The most fundamental of challenge facing these peacebuilding initiatives is the fact that the Myanmar army – the de facto authority in the region – views the peace process as secondary to its priorities of consolidating state authority. Under the 2008 constitution, the military enshrined its control over the key ministries of Defence, Home Affairs and Border Affairs. Myanmar’s civil service – the General Administration Department (GAD) – is housed under the Ministry of Affairs and is largely staffed by military and ex-military personnel. Local organisations remain under heavy surveillance, to the extent that military intelligence officials join their meetings. High levels of scrutiny also discourages communities from engaging with organisations, as they remain fearful of repercussions from military, police and army-backed militias. In many areas, ethnic armed groups continue to provide services to marginalised populations, but opportunities to work through these systems remain extremely constrained – especially in northern Myanmar where the main armed groups have not signed ceasefires with the government.

Local authorities’ continued distrust of CSOs also presents huge challenges to gaining access and permission to work in many borderland areas. Personalities and personal ties continue to be more important than formal structures and systems. Organisations are required to constantly assess where power lies in the country’s bureaucratic structures and who best to approach, creating a system of perpetual uncertainty where the reasons for gaining or being denied permission remain opaque and are not easily replicated. Organisations are required to navigate multiple levels of authority, including the Union (national) level (through the Ministry of Home Affairs), the state level, and through local township authorities (part of the GAD). Since the NLD government came to power, it has become even less clear where power lies, as parallel civilian and military structures operate alongside each other.

In this system, organisations’ requests for access to undertake activities are passed back and forth between different levels of government decision-making. Organisations are regularly told at local level that their requests require higher permission, only then to be told by central ministries that decisions have to be made by local authorities based on the situation on the ground. This provides a subtle way to restrict programmes without being seen as directly confrontational. The ongoing sensitivity and ambiguity surrounding the peace process continues to make officials reluctant to approve of any activity that could run the risk of upsetting the fragile balance of power that exists in conflict-zones between the army, ethnic armed groups, and militias. The fear of making the wrong decision has long encouraged both senior figures and lower-ranking cadres to stall rather than approve work in areas under their jurisdiction.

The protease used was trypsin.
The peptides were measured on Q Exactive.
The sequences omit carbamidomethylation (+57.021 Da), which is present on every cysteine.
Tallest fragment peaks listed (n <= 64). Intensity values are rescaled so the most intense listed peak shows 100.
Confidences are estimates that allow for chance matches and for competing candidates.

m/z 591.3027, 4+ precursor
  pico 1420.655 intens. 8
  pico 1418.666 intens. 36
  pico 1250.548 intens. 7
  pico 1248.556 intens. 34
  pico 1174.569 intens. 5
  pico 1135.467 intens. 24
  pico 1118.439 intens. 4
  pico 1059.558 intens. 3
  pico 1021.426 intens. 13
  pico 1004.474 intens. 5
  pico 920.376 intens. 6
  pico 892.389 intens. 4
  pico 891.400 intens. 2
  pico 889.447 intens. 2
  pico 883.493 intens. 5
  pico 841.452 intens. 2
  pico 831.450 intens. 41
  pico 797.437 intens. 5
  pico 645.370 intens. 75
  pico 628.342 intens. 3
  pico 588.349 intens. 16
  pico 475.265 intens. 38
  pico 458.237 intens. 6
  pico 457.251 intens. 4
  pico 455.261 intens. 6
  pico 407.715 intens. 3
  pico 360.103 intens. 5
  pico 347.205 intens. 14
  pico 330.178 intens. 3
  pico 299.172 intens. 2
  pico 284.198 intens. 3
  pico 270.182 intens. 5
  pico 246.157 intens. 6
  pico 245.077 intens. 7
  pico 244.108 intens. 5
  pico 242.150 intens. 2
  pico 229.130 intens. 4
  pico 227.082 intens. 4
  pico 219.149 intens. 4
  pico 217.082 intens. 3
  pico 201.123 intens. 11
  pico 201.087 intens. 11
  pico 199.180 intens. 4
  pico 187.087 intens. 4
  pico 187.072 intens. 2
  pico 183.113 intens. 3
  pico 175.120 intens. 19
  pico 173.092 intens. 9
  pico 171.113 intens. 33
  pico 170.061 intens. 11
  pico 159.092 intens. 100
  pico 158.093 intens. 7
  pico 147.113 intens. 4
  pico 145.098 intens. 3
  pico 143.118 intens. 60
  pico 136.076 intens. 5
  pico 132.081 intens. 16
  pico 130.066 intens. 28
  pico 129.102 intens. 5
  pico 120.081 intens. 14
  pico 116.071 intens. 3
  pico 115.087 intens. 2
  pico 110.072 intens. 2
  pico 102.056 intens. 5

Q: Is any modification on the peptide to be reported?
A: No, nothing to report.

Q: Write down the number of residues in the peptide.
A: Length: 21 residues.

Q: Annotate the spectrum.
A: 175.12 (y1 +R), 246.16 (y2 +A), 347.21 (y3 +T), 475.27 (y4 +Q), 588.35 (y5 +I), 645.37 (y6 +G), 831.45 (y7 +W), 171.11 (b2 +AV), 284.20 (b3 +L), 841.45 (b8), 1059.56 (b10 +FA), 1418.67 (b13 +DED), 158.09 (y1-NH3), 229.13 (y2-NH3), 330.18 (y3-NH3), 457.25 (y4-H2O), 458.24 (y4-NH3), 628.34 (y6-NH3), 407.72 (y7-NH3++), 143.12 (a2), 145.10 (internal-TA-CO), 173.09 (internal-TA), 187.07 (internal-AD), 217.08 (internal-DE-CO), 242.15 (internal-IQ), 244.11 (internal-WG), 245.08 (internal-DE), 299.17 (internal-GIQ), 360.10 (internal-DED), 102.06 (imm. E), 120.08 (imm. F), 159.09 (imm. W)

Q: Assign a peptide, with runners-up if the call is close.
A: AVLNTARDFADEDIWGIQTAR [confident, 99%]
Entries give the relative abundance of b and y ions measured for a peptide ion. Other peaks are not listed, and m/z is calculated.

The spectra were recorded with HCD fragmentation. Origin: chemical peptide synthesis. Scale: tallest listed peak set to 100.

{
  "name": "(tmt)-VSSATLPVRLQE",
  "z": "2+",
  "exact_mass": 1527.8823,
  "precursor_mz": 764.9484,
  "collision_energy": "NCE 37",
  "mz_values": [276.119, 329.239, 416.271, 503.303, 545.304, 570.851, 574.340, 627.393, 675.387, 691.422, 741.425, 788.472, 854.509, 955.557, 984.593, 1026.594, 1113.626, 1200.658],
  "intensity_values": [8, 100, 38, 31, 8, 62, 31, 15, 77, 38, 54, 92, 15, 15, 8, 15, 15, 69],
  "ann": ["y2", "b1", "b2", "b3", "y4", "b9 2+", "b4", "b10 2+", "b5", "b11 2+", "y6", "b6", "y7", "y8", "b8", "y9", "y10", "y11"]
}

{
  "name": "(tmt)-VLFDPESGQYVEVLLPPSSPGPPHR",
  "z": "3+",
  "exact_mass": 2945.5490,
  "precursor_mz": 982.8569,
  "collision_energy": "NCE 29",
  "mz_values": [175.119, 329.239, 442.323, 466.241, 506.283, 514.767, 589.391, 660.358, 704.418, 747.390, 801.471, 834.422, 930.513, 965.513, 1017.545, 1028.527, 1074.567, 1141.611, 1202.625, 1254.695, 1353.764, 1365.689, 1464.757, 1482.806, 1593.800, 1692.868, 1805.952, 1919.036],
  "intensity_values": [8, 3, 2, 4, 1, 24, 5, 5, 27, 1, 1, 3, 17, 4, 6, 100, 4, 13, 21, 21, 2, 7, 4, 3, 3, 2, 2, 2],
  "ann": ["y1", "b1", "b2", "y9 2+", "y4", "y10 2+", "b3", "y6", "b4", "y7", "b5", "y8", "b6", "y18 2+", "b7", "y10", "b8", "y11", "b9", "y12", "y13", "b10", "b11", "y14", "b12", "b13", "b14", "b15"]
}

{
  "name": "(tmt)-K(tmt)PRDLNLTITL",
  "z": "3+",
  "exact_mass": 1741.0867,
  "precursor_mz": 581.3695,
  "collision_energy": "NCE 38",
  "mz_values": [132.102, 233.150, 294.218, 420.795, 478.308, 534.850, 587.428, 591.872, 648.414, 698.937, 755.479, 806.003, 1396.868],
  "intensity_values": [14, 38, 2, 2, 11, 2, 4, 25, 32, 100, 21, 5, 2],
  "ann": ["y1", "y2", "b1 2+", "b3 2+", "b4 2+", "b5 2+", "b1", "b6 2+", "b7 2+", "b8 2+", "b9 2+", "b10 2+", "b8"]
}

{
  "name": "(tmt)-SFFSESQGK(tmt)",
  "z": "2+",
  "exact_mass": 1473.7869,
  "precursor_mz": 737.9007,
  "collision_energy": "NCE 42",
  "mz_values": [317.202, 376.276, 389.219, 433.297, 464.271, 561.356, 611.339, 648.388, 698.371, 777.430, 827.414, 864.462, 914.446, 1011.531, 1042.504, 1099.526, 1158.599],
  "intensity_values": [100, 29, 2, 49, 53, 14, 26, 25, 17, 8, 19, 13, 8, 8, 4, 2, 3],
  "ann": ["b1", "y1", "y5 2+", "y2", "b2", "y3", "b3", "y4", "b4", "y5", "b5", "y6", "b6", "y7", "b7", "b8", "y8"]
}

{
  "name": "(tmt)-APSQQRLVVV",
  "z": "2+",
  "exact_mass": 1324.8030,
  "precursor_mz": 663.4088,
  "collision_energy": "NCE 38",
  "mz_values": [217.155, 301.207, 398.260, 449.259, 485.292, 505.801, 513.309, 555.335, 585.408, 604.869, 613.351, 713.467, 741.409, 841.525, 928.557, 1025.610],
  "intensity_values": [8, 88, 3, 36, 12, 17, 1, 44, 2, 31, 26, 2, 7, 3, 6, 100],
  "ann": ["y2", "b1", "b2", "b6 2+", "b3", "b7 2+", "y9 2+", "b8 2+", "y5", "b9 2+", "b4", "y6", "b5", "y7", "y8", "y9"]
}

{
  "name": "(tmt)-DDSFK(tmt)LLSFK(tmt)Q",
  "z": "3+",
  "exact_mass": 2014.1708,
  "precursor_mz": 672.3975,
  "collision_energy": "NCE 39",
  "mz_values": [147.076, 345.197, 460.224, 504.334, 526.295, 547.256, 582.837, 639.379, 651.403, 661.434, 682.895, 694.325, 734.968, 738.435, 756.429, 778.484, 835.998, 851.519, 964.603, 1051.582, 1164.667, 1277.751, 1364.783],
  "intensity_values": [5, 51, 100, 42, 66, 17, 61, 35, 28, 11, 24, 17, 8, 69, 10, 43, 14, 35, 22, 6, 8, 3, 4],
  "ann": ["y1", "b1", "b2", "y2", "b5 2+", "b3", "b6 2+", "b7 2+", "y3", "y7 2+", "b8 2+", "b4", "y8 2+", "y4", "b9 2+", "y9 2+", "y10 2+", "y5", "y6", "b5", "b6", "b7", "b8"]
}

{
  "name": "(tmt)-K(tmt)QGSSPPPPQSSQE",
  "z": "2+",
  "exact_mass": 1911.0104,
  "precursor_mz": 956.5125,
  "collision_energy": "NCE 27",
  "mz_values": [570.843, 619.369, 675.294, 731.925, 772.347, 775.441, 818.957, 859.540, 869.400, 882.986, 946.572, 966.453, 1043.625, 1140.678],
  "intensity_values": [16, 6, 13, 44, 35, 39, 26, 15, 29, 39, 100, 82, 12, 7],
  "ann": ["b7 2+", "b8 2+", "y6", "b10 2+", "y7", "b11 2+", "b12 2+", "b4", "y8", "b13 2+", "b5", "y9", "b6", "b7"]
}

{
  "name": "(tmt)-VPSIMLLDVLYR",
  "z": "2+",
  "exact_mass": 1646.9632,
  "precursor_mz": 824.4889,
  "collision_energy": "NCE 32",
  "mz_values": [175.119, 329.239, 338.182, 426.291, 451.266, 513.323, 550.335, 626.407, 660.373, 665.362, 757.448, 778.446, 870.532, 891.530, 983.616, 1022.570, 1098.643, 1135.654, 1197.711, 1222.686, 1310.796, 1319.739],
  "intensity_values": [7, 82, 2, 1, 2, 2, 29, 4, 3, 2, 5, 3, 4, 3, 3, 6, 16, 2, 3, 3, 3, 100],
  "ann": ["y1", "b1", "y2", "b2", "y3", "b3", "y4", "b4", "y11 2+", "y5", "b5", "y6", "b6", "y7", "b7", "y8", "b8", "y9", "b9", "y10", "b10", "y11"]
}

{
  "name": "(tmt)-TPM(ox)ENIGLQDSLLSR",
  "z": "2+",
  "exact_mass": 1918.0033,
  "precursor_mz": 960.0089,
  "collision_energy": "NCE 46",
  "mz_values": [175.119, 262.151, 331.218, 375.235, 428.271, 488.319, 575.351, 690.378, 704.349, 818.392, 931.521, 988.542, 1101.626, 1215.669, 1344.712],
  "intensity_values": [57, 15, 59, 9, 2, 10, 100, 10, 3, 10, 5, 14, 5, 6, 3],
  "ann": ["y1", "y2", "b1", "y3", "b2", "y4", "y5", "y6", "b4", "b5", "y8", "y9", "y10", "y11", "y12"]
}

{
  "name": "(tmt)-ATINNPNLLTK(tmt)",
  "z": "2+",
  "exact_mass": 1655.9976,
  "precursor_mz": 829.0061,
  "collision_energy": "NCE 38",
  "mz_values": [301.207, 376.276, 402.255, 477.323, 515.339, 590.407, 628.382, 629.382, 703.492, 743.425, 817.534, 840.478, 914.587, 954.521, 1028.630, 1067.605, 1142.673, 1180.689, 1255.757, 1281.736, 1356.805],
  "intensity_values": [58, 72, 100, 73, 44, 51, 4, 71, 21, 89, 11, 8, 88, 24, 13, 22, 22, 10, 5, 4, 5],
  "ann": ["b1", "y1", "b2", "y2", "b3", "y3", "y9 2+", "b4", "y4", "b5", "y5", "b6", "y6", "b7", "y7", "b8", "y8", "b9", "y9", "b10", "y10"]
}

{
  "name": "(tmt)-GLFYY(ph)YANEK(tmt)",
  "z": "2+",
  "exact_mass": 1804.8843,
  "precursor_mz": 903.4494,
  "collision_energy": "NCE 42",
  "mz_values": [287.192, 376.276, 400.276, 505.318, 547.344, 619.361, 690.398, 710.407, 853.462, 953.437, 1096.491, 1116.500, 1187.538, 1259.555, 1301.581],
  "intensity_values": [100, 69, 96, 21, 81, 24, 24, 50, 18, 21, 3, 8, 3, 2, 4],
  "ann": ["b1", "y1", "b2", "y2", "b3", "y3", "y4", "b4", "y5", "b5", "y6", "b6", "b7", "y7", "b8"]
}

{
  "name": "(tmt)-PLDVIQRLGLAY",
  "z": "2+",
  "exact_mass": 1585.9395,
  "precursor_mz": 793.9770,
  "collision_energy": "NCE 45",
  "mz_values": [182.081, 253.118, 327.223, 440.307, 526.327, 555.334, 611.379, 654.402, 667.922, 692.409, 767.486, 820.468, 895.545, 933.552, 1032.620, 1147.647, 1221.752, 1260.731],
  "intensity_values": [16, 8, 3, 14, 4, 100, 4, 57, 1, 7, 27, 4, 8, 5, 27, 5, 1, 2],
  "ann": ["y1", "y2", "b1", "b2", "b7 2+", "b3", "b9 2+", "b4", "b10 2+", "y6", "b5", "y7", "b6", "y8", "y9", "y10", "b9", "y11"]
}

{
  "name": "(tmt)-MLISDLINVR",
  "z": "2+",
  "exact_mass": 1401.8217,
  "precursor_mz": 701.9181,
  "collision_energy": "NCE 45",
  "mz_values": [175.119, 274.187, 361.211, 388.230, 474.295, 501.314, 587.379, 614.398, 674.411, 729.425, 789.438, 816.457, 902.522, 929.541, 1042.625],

A second fundamental challenge is that ethnic minority populations continue to be treated with suspicion and hostility by the Myanmar army. The military often does not distinguish between armed groups, CSOs and local populations from the same ethnic group. The upsurge in violent conflict in Kachin and northern Shan State since 2010 has created both a huge local need for peacebuilding and humanitarian support and renewed distrust from the military towards local populations, which the military often views as supporting insurgency. Organisations trying to support IDPs throughout northern Shan State and Kachin State face difficulties not only in moving through conflict zones but also in navigating the military’s response to the IDP crisis. Large shipments of emergency food aid – including from international organisations – have regularly been denied to ensure food does not reach ethnic armed groups, placing huge pressure on small-scale, often clandestine networks. At times emergency supplies have been able to move back and forth across the border with China in order to reach IDP camps. However, these cross-border networks remain unofficial and subject to sudden change, reflecting the multiple interests that CSOs have to navigate.

Military distrust of peacebuilding and community development initiatives is also rooted in the fact that attempts to address issues facing borderland populations threaten to undermine and destabilise the political deals and hybrid governance structures that emerged during the ceasefire period and which underpin the military’s control over contested territories. This is epitomised very clearly in the dynamics of Myanmar’s illicit drug economy. The country is a major producer of opium and methamphetamines, with production concentrated in Shan and Kachin states. Increasing drug use throughout the ceasefire period has caused huge damage among borderland communities, and the peace process has created very little opportunity to address these problems. This is largely attributable to the fact that drugs are deeply embedded in localised governance structures: in many areas, army-backed militias deployed to act as local counter-insurgency forces and to protect development projects are given the opportunity to run legal and illegal businesses – primarily drugs. This is a way for the army to strengthen their loyalty and enable them to be self-financing. Despite the huge social damage wrought by drugs in Myanmar’s borderlands and the aspiration to use the peace process as an opportunity to start to address this, there is strong reluctance among authorities to risk destabilising the delicate local power structures that have sedimented around the drug economy.